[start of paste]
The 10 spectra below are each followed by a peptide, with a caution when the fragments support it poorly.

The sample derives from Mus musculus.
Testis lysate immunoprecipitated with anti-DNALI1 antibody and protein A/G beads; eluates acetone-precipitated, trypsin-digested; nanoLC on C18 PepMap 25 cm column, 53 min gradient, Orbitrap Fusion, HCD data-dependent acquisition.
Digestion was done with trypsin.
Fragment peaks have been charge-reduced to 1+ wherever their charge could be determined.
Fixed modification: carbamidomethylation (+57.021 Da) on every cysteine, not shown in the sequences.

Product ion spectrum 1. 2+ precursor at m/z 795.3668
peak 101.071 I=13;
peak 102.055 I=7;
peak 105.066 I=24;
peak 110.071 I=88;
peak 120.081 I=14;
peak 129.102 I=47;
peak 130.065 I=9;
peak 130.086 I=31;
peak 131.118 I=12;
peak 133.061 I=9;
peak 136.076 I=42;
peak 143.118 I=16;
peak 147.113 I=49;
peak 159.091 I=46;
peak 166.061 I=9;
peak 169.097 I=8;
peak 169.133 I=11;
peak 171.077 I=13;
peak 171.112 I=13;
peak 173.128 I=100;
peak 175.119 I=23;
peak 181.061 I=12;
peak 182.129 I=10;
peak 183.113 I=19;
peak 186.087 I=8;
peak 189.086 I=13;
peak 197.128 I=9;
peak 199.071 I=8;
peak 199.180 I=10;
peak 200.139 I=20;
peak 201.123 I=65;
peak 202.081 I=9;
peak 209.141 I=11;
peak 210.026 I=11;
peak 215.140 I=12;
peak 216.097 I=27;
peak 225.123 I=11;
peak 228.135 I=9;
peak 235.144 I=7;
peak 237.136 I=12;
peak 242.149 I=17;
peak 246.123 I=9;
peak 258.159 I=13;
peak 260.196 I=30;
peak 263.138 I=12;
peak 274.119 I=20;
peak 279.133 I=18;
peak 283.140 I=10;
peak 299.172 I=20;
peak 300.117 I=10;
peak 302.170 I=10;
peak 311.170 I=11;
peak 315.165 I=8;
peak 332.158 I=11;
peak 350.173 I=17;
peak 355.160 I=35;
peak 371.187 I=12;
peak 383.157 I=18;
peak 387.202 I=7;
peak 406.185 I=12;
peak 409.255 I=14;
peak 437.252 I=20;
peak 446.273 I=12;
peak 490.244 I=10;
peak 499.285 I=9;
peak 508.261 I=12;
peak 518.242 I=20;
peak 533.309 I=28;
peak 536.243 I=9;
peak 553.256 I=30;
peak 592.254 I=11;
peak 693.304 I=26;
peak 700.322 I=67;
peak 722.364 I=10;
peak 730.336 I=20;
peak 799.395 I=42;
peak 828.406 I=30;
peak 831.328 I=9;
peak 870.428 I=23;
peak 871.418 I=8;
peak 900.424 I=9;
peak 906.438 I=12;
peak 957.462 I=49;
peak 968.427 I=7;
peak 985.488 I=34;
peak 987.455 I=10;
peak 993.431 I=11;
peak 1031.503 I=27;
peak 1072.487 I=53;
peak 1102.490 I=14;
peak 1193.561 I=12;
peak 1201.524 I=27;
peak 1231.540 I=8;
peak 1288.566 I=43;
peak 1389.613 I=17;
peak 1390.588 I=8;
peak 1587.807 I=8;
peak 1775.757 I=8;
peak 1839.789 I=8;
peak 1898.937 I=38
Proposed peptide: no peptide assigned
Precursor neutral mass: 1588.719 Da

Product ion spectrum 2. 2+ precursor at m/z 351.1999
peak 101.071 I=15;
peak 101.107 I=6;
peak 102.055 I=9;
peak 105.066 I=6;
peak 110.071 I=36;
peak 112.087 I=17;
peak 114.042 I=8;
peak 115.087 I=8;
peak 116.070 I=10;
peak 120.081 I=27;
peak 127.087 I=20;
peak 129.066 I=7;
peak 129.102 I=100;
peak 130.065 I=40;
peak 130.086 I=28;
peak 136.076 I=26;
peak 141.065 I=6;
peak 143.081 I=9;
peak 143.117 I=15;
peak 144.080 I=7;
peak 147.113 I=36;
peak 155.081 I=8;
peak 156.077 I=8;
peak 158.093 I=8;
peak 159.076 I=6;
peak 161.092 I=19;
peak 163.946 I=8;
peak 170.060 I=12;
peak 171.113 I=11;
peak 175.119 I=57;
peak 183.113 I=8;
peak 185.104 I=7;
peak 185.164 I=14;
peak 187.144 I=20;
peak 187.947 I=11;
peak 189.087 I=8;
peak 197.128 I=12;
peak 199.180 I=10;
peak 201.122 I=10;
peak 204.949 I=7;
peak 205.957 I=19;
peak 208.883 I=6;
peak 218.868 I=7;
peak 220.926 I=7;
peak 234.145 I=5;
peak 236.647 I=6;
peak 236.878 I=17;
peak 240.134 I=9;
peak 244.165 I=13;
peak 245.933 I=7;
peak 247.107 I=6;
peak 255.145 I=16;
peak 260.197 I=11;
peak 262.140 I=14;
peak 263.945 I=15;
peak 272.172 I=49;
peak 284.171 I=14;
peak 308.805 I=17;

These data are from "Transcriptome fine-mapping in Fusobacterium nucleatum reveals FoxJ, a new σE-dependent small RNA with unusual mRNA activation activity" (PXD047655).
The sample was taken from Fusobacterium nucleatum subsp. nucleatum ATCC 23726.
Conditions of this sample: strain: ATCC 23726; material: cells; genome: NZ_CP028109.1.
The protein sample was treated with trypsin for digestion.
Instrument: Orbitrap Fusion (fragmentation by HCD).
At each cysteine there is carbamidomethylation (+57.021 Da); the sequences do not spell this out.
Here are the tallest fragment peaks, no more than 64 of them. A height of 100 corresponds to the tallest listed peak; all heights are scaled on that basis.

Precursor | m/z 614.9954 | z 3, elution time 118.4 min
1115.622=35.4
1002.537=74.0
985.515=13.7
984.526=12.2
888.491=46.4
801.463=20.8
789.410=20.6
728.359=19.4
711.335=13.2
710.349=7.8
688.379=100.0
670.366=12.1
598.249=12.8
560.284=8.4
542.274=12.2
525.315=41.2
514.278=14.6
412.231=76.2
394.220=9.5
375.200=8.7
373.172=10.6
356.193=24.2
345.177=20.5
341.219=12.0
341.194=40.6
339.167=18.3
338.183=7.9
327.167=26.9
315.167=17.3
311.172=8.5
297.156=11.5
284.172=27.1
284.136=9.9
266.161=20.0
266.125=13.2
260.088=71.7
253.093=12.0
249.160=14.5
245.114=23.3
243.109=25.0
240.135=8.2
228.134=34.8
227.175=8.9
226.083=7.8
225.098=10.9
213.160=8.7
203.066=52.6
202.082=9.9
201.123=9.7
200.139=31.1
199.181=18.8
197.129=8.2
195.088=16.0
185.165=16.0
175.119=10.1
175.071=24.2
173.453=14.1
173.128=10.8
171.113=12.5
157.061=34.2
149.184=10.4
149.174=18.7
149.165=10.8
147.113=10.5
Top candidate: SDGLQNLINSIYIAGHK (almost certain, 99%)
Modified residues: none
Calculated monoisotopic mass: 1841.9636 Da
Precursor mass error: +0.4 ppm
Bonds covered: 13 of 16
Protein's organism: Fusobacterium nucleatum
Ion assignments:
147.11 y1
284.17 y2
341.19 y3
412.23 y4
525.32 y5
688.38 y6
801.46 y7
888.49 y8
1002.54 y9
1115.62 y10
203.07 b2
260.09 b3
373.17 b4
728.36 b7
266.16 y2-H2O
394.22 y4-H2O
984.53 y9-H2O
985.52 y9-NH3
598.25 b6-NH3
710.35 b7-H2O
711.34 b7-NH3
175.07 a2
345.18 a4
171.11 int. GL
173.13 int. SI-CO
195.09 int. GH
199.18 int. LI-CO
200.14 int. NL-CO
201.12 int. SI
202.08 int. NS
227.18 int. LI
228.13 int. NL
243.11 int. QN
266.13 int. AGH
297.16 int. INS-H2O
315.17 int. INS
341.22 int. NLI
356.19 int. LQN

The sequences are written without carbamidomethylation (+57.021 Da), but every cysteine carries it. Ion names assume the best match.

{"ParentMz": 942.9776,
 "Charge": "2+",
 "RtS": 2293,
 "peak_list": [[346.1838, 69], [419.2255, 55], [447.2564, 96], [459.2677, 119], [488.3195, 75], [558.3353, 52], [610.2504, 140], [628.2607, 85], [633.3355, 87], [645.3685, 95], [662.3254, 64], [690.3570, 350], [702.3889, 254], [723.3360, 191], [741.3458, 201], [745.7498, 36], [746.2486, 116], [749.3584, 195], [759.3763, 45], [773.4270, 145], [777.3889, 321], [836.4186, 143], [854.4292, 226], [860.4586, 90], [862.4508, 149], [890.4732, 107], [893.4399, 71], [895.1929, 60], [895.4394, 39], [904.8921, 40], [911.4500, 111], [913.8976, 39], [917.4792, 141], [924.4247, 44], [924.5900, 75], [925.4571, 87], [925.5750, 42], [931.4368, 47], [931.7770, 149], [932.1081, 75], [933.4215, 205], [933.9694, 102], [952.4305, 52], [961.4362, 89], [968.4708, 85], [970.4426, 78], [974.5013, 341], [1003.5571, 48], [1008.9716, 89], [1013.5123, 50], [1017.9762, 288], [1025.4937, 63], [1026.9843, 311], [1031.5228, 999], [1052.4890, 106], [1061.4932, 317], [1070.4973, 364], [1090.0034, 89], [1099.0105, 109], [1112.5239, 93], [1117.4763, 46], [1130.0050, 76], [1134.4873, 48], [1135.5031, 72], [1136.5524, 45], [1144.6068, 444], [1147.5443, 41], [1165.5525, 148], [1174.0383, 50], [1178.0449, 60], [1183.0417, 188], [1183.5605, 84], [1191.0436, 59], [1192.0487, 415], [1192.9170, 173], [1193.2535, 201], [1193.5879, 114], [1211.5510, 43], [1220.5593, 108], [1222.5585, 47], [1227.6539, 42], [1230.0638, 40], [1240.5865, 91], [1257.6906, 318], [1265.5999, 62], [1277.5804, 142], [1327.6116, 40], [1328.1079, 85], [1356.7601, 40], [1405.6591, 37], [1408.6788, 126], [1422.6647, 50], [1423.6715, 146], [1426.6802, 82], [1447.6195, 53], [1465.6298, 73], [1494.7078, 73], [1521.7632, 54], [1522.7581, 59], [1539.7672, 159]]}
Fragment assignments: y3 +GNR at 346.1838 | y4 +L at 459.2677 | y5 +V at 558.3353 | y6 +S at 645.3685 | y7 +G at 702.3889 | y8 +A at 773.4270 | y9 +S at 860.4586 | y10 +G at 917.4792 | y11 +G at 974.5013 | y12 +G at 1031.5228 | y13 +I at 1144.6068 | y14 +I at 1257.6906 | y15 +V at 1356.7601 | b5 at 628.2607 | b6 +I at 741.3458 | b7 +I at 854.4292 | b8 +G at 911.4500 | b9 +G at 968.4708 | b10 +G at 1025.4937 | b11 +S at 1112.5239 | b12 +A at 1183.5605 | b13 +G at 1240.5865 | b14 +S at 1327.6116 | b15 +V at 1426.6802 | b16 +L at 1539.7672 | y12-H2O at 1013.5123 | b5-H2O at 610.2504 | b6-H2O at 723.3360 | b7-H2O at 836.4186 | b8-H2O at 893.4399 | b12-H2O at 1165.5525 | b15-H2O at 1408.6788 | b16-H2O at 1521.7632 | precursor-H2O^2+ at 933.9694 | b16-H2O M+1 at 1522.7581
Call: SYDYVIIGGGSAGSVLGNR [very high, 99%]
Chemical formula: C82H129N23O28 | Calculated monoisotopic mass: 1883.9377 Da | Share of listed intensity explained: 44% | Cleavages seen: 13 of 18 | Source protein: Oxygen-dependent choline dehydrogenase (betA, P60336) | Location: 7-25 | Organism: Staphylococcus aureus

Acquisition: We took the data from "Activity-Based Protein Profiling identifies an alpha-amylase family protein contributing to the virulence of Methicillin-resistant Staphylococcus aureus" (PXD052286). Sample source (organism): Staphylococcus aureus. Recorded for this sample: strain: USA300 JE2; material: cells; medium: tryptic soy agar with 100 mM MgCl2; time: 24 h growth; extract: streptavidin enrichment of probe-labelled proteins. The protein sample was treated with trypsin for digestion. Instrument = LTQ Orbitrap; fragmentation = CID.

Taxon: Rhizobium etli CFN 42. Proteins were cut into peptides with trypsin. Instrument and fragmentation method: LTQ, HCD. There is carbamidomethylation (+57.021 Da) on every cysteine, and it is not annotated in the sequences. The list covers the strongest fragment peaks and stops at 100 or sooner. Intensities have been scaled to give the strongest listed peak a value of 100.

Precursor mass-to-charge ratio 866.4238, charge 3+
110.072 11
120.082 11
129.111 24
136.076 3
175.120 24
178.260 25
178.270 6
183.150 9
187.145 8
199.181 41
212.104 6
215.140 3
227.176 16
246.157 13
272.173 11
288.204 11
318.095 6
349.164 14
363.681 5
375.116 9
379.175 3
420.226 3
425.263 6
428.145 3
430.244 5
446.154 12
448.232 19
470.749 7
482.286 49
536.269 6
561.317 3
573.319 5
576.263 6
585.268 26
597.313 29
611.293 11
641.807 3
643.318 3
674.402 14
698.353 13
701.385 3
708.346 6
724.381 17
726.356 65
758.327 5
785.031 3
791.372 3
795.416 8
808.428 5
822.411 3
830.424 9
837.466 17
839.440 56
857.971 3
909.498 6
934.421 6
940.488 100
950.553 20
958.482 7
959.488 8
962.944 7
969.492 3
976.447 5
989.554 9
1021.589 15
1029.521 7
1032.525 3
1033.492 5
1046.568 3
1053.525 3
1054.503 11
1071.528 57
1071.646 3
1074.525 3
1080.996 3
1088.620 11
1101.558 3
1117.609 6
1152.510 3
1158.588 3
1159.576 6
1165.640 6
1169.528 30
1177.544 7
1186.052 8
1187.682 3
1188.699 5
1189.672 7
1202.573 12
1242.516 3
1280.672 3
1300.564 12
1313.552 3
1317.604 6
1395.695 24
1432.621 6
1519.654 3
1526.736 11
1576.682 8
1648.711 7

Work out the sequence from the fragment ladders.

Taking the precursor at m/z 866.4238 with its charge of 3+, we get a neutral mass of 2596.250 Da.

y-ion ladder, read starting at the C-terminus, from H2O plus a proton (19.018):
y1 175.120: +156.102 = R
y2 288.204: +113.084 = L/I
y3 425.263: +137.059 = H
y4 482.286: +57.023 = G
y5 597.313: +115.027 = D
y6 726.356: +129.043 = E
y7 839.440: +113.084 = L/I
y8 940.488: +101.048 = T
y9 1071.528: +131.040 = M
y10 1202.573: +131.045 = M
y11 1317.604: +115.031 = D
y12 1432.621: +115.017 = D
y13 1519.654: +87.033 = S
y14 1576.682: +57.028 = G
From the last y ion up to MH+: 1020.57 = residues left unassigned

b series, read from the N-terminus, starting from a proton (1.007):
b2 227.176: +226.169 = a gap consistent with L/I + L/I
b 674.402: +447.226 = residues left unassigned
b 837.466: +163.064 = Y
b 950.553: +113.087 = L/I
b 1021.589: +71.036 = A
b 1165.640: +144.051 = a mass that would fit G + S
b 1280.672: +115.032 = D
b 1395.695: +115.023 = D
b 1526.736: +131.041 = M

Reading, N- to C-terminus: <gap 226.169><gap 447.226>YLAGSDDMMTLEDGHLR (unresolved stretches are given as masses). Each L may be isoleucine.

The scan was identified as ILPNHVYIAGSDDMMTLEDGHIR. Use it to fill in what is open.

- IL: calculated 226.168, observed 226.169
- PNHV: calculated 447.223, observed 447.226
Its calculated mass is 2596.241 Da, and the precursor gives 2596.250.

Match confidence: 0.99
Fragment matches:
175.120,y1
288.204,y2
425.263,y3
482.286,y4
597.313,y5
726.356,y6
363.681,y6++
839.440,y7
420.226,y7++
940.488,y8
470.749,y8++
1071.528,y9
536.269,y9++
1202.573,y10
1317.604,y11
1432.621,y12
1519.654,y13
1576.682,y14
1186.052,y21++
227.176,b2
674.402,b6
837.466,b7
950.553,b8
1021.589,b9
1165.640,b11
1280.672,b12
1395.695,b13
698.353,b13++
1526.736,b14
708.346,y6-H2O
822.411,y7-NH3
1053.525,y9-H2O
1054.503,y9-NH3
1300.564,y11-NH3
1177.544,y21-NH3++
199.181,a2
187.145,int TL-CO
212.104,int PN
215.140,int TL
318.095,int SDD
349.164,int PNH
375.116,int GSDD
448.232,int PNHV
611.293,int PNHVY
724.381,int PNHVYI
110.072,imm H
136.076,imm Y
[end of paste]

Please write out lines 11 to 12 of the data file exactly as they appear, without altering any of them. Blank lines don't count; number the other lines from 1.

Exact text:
peak 110.071 I=88;
peak 120.081 I=14;